This section is from the book "Popular Law Library Vol7 Equity Jurisprudence, Trusts, Equity Pleading", by Albert H. Putney. Also available from Amazon: Popular Law-Dictionary.
A master in chancery is a quasi judicial officer whose duty it is to aid the equity judge to make investigations as to the facts in the case, in order to aid the judge in the determination of the case before him, and to perform special ministerial acts, such as selling property. The investigations of the master are pursued by hearings held before him, which hearings are conducted very much as regular court proceedings.
The character and duties of this office were thus discussed by the Supreme Court of the United States, in the case of Kimberly vs. Arms.8
"A master in chancery is an officer appointed by the court to assist it in various proceedings incidental to the progress of a cause before it, and is usually employed to take and state accounts, to take and report testimony, and to perform such duties as require computation of interest, the value of annuities, the amount of damages in particular cases, the auditing and ascertaining of liens upon property involved, and similar services. The information which he may communicate by his findings in such cases, upon the evidence presented to him, is merely advisory to the court, which it may accept and act upon or disregard in whole or in part, according to its own judgment as to the weight of the evidence. Basey vs. Gallagher, 87 U. S., 20; Wall., 670, 680 (22; 452; 453); Quinby vs. Conlon, 104 U. S., 420, 424 (26; 800; 801).
"In practice it is not usual for the court to reject the report of a master, with his findings upon the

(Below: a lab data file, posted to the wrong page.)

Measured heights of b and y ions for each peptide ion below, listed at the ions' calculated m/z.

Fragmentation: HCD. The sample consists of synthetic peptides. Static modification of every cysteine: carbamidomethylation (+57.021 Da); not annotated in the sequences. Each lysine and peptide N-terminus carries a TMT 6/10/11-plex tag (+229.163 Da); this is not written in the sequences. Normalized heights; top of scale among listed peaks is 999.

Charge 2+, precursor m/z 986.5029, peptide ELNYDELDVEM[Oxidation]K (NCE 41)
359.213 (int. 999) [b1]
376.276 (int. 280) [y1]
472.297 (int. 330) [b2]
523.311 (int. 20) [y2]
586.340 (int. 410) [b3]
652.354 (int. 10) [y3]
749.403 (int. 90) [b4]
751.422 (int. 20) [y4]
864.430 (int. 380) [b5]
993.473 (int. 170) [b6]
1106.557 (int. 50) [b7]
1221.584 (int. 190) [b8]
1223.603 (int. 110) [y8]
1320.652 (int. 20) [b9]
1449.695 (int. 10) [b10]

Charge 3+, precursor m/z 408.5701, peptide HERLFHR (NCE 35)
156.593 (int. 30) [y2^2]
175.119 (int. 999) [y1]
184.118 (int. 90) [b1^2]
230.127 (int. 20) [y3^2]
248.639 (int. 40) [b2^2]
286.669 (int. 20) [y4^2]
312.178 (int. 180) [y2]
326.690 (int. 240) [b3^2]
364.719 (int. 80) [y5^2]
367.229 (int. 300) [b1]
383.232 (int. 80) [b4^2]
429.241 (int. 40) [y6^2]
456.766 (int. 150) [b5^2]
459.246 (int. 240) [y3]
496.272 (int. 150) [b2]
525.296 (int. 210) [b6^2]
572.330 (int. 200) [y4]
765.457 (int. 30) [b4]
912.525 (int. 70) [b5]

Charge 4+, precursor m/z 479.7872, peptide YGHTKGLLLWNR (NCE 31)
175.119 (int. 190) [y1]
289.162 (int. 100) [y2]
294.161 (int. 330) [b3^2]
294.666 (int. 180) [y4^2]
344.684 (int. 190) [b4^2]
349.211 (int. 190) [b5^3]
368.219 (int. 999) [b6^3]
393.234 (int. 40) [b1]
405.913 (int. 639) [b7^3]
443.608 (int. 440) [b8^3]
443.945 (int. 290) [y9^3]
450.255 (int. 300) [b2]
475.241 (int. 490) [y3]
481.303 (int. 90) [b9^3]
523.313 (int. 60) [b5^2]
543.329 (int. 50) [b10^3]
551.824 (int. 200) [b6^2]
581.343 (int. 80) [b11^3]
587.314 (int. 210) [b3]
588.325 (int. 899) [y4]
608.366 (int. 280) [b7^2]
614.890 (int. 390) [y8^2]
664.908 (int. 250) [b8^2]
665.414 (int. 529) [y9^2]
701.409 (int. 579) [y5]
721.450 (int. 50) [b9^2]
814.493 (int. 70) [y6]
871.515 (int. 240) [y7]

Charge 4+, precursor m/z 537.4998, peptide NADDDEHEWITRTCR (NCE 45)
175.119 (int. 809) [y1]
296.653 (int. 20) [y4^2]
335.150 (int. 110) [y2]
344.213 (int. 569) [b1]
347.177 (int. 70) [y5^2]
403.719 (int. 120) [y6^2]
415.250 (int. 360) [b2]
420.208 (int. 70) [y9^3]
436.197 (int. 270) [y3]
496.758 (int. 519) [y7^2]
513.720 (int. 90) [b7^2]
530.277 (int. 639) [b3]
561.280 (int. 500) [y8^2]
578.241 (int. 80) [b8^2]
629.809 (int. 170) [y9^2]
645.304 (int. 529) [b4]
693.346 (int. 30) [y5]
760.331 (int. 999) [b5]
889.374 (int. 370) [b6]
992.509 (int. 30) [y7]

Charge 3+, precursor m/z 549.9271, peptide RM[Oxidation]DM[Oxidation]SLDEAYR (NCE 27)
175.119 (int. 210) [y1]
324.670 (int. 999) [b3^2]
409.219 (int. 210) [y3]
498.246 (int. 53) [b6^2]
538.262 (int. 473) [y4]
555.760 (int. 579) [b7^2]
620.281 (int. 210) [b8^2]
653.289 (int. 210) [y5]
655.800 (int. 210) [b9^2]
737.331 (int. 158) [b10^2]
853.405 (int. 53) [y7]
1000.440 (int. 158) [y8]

7 For discussion of Receivers, see subject of Equity Jurisprudence, Vol. VII, Subject 20, Section 115. 8 129 U. S., 512 matter referred to him, unless exceptions are taken to them, and brought to its attention, and upon examination the findings are found unsupported or defective in some essential particular. Medsker vs. Bonebrake, 108 U. S., 66 (27; 654); Tilghman vs. Proctor, 125 U. S., 136, 149 (31; 664; 669); Callaghan vs. Myers, 128 U. S., 617, 666 (ante 547; 562). It is not within the general province of a master to pass upon all the issues in an equity case, nor is it competent for the court to refer the entire decision of a case to him without the consent of the parties. It cannot, of its own motion, or upon the request of one party, abdicate its duty upon any of its officers. But when the parties consent to the reference of a case to a master or other officer to hear and decide all the issues therein, and report his findings, both of fact and of law, and such reference is entered as a rule of the court, the master is clothed with very different powers from those which he exercises upon ordinary references without such consent; and his determinations are not subject to be set aside and disregarded at the mere discretion of the court. A reference, by consent of parties, of an entire case for the determination of all its issues, though not strictly a submission of the controversy to arbitration - a proceeding which is governed by special rules - is a submission of the controversy to a tribunal of the parties' own selection, to be governed in its conduct by the ordinary rules applicable to the administration of justice in tribunals established by law. Its findings, like those of an independent tribunal, are to be taken as presumptively correct, subject, indeed, to be reviewed under the reservation contained in the consent and order of the court when there has been manifest error in the consideration given to the evidence, or in the application of the law, but not otherwise.
"The reference of the whole case to a master, as here, has become in late years a matter of more common occurrence than formerly, though it has always been within the power of a court of chancery, with the consent of parties, to order such a reference. Haggett vs. Welsh, 1 Sim., 134; Dowse vs. Coxe, 3 Bing., 20; Prior vs. Hembrow, 8 Mees & W., 773. The power is incident to all courts of superior jurisdiction. New-comb vs. Wood, 97 U. S., 581, 583 (24; 1085; 1086). By statute, in nearly every State, provision has been made for such references of controversies at law. And there is nothing in the nature of the proceeding, or in the organization of a court of equity, which should preclude a resort to it in controversies involving equitable considerations."